At barn No. 5 at the Larson Dairy farm just north of Lake Okeechobee, a line of cows pump out milk bound for grocery stores shelves and family refrigerators across Florida. Being cows, they are also producing a steady supply of something else — manure, a lot of it. Poop is an inevitable byproduct of the cattle industry and, like cow burps and farts, it emits methane, a potent greenhouse gas that scientists point to as a major driver of climate change. But an innovative process now in operation at Larson helps reduce the climate impact of this dairy herd, capturing and cleaning methane locked in those cowpies and sending it to a natural gas pipeline near the farm.
Environmentalists and climate change experts, who have long criticized the cattle industry over pollution problems, have plenty of questions and concerns about the process. But the end result is something that Jacob Larson, a third-generation Florida farmer, sees as a big step forward he could not imagine possible a few years ago: His dairy waste supplements the state’s energy supply and can perhaps even become a valuable product of its own.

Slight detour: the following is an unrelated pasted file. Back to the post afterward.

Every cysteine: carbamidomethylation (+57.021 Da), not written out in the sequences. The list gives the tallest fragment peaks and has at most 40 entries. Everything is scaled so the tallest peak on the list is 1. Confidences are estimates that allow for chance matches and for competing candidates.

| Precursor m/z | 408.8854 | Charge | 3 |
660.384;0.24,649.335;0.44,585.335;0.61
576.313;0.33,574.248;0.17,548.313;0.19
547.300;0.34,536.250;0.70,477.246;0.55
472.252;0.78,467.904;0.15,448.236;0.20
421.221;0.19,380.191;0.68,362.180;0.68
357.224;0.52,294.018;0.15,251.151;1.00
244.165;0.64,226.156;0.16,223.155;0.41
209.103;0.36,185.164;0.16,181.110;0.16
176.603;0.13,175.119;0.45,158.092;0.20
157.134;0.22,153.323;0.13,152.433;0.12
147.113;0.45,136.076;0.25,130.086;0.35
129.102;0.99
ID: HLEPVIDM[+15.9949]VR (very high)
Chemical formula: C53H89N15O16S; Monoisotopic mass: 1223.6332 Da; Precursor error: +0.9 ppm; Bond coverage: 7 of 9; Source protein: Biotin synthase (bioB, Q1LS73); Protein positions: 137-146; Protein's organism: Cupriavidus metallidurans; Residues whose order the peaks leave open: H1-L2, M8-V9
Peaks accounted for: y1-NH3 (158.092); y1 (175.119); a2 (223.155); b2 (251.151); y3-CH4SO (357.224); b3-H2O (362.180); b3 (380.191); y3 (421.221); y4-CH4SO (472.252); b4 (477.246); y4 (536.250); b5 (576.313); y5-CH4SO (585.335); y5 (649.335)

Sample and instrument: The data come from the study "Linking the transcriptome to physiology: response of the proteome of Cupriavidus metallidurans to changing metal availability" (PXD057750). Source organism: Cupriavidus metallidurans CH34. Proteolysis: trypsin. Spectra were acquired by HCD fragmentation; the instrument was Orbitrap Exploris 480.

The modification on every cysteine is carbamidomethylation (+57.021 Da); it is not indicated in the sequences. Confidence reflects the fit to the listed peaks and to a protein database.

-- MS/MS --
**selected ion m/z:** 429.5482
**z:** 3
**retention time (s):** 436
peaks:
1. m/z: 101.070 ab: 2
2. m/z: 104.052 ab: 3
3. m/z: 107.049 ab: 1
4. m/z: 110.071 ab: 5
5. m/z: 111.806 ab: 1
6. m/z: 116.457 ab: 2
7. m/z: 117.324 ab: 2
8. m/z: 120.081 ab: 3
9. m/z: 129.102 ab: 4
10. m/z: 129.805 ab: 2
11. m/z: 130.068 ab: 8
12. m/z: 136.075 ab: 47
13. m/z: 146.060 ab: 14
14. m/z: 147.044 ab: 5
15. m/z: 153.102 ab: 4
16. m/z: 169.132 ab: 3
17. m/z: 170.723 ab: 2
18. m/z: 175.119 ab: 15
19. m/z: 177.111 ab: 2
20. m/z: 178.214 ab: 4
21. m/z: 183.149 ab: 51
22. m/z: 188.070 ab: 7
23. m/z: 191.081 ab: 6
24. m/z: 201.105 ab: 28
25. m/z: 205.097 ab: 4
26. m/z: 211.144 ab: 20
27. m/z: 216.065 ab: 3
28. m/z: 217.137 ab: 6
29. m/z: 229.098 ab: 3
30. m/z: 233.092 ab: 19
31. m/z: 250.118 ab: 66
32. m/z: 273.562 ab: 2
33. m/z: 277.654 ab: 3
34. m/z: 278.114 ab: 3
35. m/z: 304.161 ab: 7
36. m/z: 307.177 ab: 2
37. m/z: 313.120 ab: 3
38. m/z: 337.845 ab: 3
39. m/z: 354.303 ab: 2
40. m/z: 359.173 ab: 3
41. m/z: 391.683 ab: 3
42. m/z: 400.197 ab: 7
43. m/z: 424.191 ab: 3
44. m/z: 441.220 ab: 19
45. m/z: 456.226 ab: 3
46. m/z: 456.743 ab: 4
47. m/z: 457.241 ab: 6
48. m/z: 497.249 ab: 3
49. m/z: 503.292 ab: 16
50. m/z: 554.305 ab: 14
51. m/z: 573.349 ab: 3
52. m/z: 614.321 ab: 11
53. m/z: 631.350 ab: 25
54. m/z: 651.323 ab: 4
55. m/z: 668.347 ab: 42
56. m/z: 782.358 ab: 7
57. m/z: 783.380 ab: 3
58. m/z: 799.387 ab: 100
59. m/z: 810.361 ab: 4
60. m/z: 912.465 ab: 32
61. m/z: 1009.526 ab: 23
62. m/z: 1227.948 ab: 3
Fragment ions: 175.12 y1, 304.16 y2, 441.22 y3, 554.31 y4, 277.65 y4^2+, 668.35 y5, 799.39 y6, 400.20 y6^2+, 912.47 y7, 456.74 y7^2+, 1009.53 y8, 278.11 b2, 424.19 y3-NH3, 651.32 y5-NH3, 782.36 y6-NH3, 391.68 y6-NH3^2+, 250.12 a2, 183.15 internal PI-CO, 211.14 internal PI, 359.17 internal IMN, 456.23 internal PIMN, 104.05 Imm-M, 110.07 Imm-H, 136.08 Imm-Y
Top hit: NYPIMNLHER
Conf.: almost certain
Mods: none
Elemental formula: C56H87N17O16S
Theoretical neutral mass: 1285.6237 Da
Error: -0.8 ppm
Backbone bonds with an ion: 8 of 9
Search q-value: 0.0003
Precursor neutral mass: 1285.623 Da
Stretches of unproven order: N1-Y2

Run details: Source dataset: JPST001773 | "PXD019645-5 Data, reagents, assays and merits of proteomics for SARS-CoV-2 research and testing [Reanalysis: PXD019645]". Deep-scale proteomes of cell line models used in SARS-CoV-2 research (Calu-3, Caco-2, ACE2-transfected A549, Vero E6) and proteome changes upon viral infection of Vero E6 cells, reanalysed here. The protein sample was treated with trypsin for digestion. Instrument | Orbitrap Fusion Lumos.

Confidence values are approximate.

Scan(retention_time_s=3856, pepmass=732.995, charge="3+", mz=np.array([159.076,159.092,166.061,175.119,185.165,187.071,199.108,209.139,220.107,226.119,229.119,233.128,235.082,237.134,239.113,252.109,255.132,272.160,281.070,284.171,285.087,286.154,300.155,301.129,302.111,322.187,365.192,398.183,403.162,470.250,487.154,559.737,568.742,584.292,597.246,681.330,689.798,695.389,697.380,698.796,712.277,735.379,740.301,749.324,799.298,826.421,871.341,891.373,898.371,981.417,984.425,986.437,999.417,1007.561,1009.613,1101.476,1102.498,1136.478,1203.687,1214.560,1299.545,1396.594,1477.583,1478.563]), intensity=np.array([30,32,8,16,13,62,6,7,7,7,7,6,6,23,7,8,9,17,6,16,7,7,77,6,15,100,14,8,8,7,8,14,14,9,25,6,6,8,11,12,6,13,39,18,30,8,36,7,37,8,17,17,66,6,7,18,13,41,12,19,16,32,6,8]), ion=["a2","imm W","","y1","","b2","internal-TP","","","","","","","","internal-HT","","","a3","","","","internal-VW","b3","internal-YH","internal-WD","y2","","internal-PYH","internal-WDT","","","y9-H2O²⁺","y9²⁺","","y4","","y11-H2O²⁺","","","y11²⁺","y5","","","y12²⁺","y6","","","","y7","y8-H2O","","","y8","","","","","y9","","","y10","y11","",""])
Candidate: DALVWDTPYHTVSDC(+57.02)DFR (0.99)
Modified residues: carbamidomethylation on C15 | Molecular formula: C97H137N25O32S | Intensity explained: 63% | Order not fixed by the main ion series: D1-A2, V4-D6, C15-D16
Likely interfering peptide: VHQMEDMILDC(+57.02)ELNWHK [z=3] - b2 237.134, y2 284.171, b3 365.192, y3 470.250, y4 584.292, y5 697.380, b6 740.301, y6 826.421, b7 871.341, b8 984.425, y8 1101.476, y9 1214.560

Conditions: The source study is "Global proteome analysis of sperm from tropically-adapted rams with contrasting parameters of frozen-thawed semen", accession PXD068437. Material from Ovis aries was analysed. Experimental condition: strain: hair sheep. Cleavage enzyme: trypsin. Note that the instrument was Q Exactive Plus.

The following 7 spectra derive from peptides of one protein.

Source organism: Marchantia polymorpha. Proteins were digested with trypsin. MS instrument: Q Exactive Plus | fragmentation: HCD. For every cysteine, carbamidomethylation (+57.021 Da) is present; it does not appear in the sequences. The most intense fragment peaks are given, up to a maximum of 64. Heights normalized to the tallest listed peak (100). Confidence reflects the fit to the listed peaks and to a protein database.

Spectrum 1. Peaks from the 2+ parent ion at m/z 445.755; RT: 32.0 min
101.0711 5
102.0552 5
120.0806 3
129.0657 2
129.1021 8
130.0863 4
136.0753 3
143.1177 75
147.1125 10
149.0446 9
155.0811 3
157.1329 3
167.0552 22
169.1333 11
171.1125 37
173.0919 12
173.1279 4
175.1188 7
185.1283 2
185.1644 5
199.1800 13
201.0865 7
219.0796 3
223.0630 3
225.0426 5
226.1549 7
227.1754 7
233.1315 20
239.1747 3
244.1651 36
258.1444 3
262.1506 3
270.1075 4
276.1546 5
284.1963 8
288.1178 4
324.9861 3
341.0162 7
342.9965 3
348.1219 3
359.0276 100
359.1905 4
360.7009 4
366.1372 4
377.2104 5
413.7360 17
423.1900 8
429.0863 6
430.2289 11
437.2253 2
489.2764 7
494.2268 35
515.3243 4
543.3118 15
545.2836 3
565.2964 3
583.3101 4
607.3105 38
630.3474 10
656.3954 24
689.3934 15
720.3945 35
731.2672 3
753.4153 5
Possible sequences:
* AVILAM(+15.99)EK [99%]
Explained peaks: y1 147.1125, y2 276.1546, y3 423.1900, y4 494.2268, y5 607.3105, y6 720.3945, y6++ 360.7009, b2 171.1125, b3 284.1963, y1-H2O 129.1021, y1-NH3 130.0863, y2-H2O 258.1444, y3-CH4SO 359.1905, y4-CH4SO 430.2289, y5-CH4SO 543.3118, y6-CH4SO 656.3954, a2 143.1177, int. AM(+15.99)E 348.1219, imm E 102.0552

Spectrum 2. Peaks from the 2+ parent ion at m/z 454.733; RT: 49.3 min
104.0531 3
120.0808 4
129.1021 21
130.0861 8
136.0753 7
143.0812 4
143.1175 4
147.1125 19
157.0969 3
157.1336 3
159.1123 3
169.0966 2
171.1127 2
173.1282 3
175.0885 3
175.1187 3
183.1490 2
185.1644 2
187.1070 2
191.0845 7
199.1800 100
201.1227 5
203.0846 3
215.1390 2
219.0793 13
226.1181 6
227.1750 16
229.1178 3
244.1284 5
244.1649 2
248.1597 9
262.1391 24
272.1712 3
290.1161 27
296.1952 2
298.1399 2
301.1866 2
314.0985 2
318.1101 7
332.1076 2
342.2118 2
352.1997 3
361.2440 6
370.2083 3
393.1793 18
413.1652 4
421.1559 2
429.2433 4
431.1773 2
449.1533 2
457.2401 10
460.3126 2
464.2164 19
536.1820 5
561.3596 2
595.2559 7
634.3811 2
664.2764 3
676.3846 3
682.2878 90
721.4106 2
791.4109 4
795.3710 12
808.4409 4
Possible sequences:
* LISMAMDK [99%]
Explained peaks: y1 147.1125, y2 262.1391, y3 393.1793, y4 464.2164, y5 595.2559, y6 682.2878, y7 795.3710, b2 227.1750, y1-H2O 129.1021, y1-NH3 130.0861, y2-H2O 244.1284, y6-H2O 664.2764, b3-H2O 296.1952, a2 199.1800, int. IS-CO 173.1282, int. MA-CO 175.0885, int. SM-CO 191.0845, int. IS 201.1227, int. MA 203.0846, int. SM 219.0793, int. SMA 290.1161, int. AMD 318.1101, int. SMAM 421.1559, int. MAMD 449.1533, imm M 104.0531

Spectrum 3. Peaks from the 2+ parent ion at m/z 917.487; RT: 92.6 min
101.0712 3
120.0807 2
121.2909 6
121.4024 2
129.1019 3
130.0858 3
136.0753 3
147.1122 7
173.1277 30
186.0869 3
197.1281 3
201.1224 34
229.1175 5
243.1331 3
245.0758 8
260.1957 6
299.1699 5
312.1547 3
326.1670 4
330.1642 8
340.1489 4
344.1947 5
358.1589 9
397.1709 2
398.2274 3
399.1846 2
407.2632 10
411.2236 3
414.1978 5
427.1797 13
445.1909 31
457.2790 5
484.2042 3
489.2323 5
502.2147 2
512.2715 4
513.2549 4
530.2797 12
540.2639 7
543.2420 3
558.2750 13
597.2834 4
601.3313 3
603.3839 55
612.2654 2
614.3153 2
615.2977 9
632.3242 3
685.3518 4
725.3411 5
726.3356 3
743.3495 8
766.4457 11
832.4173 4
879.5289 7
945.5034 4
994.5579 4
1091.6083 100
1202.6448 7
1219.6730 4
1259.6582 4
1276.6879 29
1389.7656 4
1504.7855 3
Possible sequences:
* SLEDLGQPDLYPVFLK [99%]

“Just the thought process of turning manure into fuel is mind-boggling,” said Larson, during a tour of the dairy’s poop-to-power system, which emerged through a partnership with Brightmark, a waste-to-energy company based in California that has picked up much of the tab for installing and operating the equipment.
TURNING POOP INTO POWER
Since the source of this power is cow poop, the process itself is not particularly pretty. In the dairy barn, a spray system regularly wets down the manure with water to liquefy it, creating a brown stream that flows down a ditch into a concrete reservoir. From there, pipes take it into the heart of the system, something called an “anaerobic digester” lagoon. The system appears relatively low-tech. From above, a digester consists of large black tarps spread over what looks like a mound. But underneath, it functions like an insulated, oxygen-free underground bunker. Manure goes through four chemical reactions as bacteria feed on it. Depending on the temperature and amount of nutrients in the manure, Brightmark says it can take days to weeks for “bio-gas” to form, cleaned, and processed. The company delivered its first bio-gas to a nearby pipeline in August.